A naphthyridine carboxamide provides evidence for discordant resistance between mechanistically identical inhibitors of HIV-1 integrase

Daria J Hazuda, Neville J Anthony, Robert P Gomez, Samson M Jolly, John S Wai, Linghang Zhuang, Thorsten E Fisher, Mark Embrey, James P Guare, Melissa S Egbertson, Joseph P Vacca, Joel R Huff, Peter J Felock, Marc V Witmer, Kara A Stillmock, Robert Danovich, Jay Grobler, Michael D Miller, Amy S Espeseth, Lixia Jin, I-Wu Chen, Jiunn H Lin, Kelem Kassahun, Joan D Ellis, Bradley K Wong, Wei Xu, Paul G Pearson, William A Schleif, Riccardo Cortese, Emilio Emini, Vincenzo Summa, M Katharine Holloway, Steven D Young
Proceedings of the National Academy of Sciences of the United States of America 2004 August 3, 101 (31): 11233-8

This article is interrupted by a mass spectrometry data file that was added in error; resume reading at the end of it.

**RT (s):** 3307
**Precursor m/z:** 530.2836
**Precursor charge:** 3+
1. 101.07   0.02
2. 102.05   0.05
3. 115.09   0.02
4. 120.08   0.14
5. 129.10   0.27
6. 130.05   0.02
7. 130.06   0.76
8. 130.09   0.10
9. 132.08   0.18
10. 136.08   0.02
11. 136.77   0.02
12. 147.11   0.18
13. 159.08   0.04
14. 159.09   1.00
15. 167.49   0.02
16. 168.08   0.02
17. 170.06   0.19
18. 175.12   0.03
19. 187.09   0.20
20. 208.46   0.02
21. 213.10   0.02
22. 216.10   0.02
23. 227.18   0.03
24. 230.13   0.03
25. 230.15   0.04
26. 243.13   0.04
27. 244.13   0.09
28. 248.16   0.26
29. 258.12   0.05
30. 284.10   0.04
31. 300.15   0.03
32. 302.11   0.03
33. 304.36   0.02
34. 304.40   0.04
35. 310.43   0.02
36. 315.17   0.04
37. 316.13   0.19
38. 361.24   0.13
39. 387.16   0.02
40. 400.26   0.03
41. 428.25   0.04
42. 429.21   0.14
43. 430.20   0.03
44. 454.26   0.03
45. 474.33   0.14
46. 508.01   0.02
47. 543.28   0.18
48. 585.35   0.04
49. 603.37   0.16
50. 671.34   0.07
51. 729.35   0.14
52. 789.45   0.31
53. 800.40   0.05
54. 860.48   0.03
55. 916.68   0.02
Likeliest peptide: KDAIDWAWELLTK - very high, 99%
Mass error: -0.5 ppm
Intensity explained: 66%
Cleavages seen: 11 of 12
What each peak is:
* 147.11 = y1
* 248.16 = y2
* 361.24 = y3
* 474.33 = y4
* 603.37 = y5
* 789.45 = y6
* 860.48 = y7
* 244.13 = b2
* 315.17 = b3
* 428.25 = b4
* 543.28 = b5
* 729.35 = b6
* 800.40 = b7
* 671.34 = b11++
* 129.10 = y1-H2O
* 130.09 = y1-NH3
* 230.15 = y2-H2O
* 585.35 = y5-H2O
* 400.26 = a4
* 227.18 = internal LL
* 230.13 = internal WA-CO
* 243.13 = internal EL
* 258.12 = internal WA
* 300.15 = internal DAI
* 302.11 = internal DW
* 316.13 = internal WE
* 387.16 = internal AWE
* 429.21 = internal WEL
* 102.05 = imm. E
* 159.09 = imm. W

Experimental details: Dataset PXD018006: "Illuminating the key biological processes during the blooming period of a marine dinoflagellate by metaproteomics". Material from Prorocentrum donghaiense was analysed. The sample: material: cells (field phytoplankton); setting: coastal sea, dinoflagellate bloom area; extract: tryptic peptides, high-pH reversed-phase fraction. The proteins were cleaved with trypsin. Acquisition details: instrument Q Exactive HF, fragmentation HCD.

The increasing incidence of resistance to current HIV-1 therapy underscores the need to develop antiretroviral agents with new mechanisms of action. Integrase, one of three viral enzymes essential for HIV-1 replication, presents an important yet unexploited opportunity for drug development. We describe here the identification and characterization of L-870,810, a small-molecule inhibitor of HIV-1 integrase with potent antiviral activity in cell culture and good pharmacokinetic properties. L-870,810 is an inhibitor with an 8-hydroxy-(1,6)-naphthyridine-7-carboxamide pharmacophore. The compound inhibits HIV-1 integrase-mediated strand transfer, and its antiviral activity in vitro is a direct consequence of this ascribed effect on integration. L-870,810 is mechanistically identical to previously described inhibitors from the diketo acid series; however, viruses selected for resistance to L-870,810 contain mutations (integrase residues 72, 121, and 125) that uniquely confer resistance to the naphthyridine. Conversely, mutations associated with resistance to the diketo acid do not engender naphthyridine resistance. Importantly, the mutations associated with resistance to each of these inhibitors map to distinct regions within the integrase active site. Therefore, we propose a model of the two inhibitors that is consistent with this observation and suggests specific interactions with discrete binding sites for each ligand. These studies provide a structural basis and rationale for developing integrase inhibitors with the potential for unique and nonoverlapping resistance profiles.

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